Whither Chicago Economics?

25 June 2008 at 12:12 am 6 comments

| Peter Klein |

Steve Levitt, writing on the controversy surrounding the University of Chicago’s proposed Milton Friedman Institute, says this:

The Chicago economics department views the world differently than anyone else, even other economics departments. Having learned my economics at Harvard and M.I.T., I took my first teaching job at Chicago with the very explicit idea that I would spend two or three years in Chicago to get to “know the enemy.” After I figured out how they thought, I would escape back to more comfortable surroundings.

Well two things happened that I didn’t expect. First, it turned out that it wasn’t so easy to learn to think like a Chicago economist. I’ve been trying to learn for more than a decade and I still have learned only the rudiments. Every day my colleagues teach me something I should know, but don’t. Second, I decided that the Chicago approach to economics was the right one for me, even though I am not that good at it.

I wish Levitt would elaborate on the differences between contemporary Chicago economics and the economics of Harvard, MIT, Princeton, and Stanford, because I don’t see any. The Chicago economics of 1970 or even 1980 was distinct from that of its East and West coast rivals. The Journal of Political Economy, and even more so the Journal of Law and Economics, had a unique style and approach. Chicago-influenced economics departments at UCLA, Washington, Texas A&M, Clemson, and elsewhere were disseminating (and deepening) the brand. But that’s all gone. It’s hard to see any unique vision today. Indeed, the diversity among US economics departments seems a thing of the past, as I noted before. They are all mini-MITs. How, exactly, is Chicago economics any different?

Entry filed under: - Klein -, Education, Institutions, Methods/Methodology/Theory of Science. Tags: .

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6 Comments Add your own

  • 1. Brian Pitt  |  25 June 2008 at 9:12 am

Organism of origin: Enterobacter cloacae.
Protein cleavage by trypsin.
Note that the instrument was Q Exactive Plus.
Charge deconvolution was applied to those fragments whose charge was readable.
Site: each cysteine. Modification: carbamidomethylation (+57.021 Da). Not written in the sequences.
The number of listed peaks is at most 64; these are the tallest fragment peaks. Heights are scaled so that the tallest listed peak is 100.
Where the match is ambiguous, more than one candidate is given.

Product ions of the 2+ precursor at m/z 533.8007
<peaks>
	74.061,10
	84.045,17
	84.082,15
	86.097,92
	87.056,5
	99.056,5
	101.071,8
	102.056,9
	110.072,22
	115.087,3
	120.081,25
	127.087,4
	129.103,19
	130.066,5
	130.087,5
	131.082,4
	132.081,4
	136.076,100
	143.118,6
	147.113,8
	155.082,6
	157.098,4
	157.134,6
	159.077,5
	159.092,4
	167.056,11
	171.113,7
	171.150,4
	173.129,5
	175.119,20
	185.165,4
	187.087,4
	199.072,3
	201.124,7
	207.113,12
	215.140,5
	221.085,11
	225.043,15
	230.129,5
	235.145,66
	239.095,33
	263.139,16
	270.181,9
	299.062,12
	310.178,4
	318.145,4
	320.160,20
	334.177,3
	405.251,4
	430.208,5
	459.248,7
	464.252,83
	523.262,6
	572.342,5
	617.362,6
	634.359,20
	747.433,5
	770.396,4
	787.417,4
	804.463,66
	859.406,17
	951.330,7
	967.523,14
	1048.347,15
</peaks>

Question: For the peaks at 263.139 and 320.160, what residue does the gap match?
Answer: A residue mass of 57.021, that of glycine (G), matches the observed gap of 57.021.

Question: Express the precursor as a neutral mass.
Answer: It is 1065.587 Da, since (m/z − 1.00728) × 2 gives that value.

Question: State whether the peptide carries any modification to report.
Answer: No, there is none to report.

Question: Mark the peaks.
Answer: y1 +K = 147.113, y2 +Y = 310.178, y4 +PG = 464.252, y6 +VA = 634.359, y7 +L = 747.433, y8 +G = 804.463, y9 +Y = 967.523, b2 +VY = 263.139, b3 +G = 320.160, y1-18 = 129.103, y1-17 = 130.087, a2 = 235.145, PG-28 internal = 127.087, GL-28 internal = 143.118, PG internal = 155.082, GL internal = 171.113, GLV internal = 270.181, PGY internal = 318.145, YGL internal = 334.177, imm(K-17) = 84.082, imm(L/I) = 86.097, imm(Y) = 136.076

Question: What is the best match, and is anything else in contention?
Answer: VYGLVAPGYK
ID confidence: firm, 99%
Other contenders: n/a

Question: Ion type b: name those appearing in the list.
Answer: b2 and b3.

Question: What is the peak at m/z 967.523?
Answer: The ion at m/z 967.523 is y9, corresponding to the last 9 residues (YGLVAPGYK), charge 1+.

Mises is correct again! I do not have the source in front of me, but Mises averred that (formal) education is invariably a conservative institution.

  • 2. Joe Mahoney  |  26 June 2008 at 3:38 am

    http://www.pbs.org/wgbh/commandingheights/hi/story/ch_f01_11.html

    Arthur Okun many years ago wrote a book called:
    EQUALITY AND EFFICIENCY: THE BIG TRADEOFF

    Rawl’s pushes hard for equality
    Chicago School economics pushes hard for efficiency

    Most of us, pragmatically speaking, are in the mid-range.

  • 3. Peter Klein  |  26 June 2008 at 8:39 am

    Joe, yes, yes, that was true 30 or 40 years ago. (Melvin Reder’s 1982 JEL article provides much more detail.) But it isn’t true today, as far as I can tell. Chicago economics does emphasize efficiency, but no more or less than any other branch of (mainstream) economics.

  • 4. Michael F. Martin  |  27 June 2008 at 4:10 pm

    Peter,

    As a Chicago alumni (but not of the economics department), I have a bit of perspective that may throw some light on what Levitt likes about Chicago.

    When one Nobel laureate is surrounded by a bunch of non-Nobel-winning colleagues, he or she is going to be naturally disinclined to engage in debate. First, everybody is going to be trying to score points on the Nobel laureate. Second, if not, everybody is going to be trying to suck up to the Nobel laureate.

    When one Nobel laureate is surrounded by a bunch of other Nobel laureates, nobody really cares anymore what anybody else thinks, and they pretty much just say what they think.

    That, in a nutshell, is why I think he likes Chicago.

    As an aside, there are ways to foster a similar culture without requiring the Nobel as a membership credential. The law school at Chicago is much the same. Avoiding strong expressions of ideology seems to be a key issue. Once the discussion is about “us” vs. “them,” there isn’t much intellectual content to it anymore.

  • 5. David Hoopes  |  27 June 2008 at 7:56 pm

    Is one reason Chicago is no longer different the success with which they place their doctoral students?

    I thought Scherer (at Harvard) at the time took a swipe at Demsetz (Northwestern Grad but more than honorary member Stiglitz and Coase being two of his fans).

    If the efficiency perspective is more widely accepted why is the Friedman Institute controversial? I guess non-economists are still not believers in economic efficiency.

  • 6. Danny L. McDaniel  |  2 July 2009 at 1:55 pm

    That is the beauty of Chicago School Economics: Make what is complicated, simple; and what is simple, complicated. It is more political than economic.

    Danny L. McDaniel
    Lafayette, Indiana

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